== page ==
That seemed to sum up the feelings of the 200 or more growers who attended a farm bill conference hosted by the Louisiana State University AgCenter at its Dean Lee Research Station near Alexandria.
Kicking off the conference, AgCenter Chancellor Bill Richardson said he was proud of how Louisiana farmers pulled together and let their voices be heard in Washington, D.C. during the height of the farm bill battle.
“The new farm bill is not perfect,” said Richardson, who as chancellor of the AgCenter heads up all of the agriculturally related programs in the LSU system. “But we do have a bill and it’s a lot better than what we’ve had in the past. You are to be commended for the work you put into letting Congress and others in Washington know just how you felt.
“A lot of people don’t realize how important agriculture is to our state. But you got out there, and you let them know just how important it really is.”
Joseph Glauber, deputy economist with the U.S. Department of Agriculture’s office of the chief economist, acknowledged that the new farm bill, the Farm Security and Rural Investment Act of 2002, has received mixed reviews.
“The Farm Security and Rural Investment Act of 2002 has been described with terms ranging from ‘victory’ to ‘boondoogle’,” he said. “Controversy centers primarily on the price tag of the new bill - with full implementation costs expected at $170 billion over the next 10 years.”
The new bill shows an additional $17 billion for conservation programs. This money will be spent on expanding existing programs and establishing new conservation programs.
The LSU AgCenter’s Rex Caffey said some major conservation programs under the 2002 Farm Bill include the Conservation Reserve Program, the Wetlands Reserve Program, the Environmental Quality Incentives Program, the Farmland Protection Program and the Wildlife Habitat Incentives Program.
Other programs are the Water Conservation Program, the Small Watershed Rehabilitation Program and the Grasslands Reserve Program.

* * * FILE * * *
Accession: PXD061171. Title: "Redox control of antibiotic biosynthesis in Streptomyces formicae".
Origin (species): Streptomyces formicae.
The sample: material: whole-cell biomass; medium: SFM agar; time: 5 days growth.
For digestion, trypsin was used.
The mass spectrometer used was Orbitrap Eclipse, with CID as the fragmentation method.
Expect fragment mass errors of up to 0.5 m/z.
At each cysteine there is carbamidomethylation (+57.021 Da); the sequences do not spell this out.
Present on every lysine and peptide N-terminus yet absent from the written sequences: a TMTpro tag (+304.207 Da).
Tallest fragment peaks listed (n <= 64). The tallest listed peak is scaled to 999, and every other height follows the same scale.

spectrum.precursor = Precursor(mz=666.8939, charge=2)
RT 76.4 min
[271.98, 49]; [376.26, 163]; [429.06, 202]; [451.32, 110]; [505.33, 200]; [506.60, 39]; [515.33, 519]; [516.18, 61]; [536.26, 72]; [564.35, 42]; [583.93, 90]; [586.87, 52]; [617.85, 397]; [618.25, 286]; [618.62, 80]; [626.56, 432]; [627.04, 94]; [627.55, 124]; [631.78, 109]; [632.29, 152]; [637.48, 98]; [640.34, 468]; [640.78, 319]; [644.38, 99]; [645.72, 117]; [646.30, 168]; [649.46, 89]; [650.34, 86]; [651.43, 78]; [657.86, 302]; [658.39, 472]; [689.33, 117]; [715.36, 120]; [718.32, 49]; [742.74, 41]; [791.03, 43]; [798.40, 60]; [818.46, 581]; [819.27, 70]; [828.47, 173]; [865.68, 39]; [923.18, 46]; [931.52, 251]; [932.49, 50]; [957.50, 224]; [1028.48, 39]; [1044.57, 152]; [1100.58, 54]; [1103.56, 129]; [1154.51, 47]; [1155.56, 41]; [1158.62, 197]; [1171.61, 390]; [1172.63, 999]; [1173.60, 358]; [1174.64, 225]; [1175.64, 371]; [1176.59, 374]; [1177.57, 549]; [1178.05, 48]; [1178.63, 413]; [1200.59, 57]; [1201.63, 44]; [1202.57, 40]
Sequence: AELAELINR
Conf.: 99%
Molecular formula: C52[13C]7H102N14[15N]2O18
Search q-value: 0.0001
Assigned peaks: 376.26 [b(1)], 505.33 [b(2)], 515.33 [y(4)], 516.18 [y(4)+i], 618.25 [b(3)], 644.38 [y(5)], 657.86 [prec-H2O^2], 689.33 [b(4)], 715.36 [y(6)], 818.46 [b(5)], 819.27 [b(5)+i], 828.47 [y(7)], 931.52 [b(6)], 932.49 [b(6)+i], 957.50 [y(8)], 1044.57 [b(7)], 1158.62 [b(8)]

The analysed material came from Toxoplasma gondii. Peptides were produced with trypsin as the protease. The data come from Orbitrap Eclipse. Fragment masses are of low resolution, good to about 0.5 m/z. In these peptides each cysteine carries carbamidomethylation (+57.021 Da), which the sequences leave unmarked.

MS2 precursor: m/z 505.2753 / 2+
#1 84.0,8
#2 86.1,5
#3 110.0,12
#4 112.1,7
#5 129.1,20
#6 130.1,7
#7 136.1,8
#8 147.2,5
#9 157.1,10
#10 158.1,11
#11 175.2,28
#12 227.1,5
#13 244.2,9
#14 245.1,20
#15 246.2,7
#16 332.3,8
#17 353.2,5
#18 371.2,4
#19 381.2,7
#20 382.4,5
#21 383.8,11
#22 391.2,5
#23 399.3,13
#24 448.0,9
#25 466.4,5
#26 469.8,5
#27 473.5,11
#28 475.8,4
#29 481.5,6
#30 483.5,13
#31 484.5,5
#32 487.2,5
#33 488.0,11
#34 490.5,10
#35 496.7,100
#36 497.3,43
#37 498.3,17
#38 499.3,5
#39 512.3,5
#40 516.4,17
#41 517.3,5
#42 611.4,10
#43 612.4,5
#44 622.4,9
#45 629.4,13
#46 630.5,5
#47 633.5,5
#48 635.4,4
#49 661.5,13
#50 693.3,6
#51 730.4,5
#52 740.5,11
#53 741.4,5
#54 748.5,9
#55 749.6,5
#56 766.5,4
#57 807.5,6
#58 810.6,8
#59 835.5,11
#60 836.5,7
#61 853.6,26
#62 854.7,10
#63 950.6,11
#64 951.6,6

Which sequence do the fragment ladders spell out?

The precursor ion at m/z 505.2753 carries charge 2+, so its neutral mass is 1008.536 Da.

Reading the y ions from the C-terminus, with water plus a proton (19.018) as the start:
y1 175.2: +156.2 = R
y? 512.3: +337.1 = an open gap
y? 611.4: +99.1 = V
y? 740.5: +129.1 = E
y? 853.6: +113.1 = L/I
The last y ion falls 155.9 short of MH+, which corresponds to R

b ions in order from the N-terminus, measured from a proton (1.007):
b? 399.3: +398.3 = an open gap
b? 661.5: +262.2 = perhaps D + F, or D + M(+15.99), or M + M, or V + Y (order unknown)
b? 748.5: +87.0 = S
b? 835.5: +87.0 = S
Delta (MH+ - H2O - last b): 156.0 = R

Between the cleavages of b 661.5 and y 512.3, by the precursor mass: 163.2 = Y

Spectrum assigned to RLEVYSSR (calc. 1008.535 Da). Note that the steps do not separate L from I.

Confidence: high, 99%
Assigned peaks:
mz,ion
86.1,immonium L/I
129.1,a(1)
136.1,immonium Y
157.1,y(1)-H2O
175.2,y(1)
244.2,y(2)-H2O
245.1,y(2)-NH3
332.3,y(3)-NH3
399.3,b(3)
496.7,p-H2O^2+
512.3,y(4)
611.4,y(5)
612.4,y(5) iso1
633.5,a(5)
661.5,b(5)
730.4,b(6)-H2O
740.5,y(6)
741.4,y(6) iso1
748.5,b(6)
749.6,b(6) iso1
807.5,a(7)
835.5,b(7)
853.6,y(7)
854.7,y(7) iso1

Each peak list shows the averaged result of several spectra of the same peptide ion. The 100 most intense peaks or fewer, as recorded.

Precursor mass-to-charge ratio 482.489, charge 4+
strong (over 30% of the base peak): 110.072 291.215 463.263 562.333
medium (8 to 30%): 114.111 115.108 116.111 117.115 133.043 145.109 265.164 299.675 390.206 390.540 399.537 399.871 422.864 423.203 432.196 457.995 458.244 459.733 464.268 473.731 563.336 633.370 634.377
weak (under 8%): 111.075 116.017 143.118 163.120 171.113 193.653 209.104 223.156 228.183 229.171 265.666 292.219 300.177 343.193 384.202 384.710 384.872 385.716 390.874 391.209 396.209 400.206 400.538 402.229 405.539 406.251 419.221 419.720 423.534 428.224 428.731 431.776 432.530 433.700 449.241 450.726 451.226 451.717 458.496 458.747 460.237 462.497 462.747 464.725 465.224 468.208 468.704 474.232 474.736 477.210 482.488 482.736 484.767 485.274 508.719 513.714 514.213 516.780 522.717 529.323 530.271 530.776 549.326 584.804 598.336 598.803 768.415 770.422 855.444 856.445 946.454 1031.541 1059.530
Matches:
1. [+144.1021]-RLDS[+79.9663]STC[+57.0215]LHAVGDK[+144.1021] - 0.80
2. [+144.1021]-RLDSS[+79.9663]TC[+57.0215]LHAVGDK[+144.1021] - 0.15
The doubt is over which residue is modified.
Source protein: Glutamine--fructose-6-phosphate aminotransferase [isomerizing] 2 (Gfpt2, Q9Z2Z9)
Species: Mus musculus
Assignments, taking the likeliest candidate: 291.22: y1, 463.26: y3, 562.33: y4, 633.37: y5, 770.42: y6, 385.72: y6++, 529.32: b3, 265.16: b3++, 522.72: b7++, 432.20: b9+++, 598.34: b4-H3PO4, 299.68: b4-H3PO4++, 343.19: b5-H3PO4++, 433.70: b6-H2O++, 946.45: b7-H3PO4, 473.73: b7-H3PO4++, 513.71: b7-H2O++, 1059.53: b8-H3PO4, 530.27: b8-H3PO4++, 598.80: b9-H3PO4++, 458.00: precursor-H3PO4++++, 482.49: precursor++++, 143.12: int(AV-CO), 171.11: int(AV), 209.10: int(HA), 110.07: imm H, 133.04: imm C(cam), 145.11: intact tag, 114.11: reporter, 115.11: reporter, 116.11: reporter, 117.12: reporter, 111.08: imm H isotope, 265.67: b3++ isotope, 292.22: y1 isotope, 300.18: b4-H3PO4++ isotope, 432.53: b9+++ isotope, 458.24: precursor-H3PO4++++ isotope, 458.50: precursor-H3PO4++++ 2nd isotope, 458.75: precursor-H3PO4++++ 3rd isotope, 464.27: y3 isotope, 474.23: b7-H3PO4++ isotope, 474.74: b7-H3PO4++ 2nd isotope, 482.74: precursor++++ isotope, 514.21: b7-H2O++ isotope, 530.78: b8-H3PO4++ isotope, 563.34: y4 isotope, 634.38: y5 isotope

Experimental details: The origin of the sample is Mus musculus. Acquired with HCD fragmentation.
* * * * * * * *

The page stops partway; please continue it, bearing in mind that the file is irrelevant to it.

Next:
“Conservation is not a new thing,” Caffey said. “It’s been around since the beginning of time, and it’s something that can easily be done.”
In addition to lectures on conservation practices, conference attendees also heard about the economics of the new farm bill - how it will affect forestry landowners, as well as sugar and dairy policies.
Michael E. Salassi of the LSU AgCenter’s Department of Agricultural Economics and Agribusiness said the new bill gives producers of some commodities the option to update base acreages and program yields used in computing government payments.
“This decision is a one-time opportunity which will have to be made by producers this year,” Salassi said.
Kurt Guidry, Lynn Kennedy and Jeffrey M. Gillespie, all of the LSU AgCenter’s Department of Agricultural Economics and Agribusiness, also gave talks on the potential impact of the new farm bill on Louisiana row crops, as well as sugar and dairy policies of the new farm bill.
“The premise behind the farm bill is to provide producers with an adequate safety net in difficult economic times while minimizing the effect policy has on the natural operation of the commodity markets,” Guidry said. “With increased support to agricultural production through market loans, fixed payments and counter-cyclical payments, the question becomes how these programs will affect the structure of agriculture that has existed in recent years.
“While no one knows 100 percent how this farm bill is going to impact agriculture, it’s a better situation than we had under the 1996 farm bill,” Guidry said.
Changes to dairy policy in the new farm bill include the introduction of counter-cyclical payments for milk production, while the most significant change to sugar policy is the authorization of a payment-in-kind program and market allotments.
For more information on the new Farm Bill and other information concerning Louisiana agriculture, go to www.lsuagcenter.com.
A. Denise Coolman writes for the Louisiana Cooperative Extension Service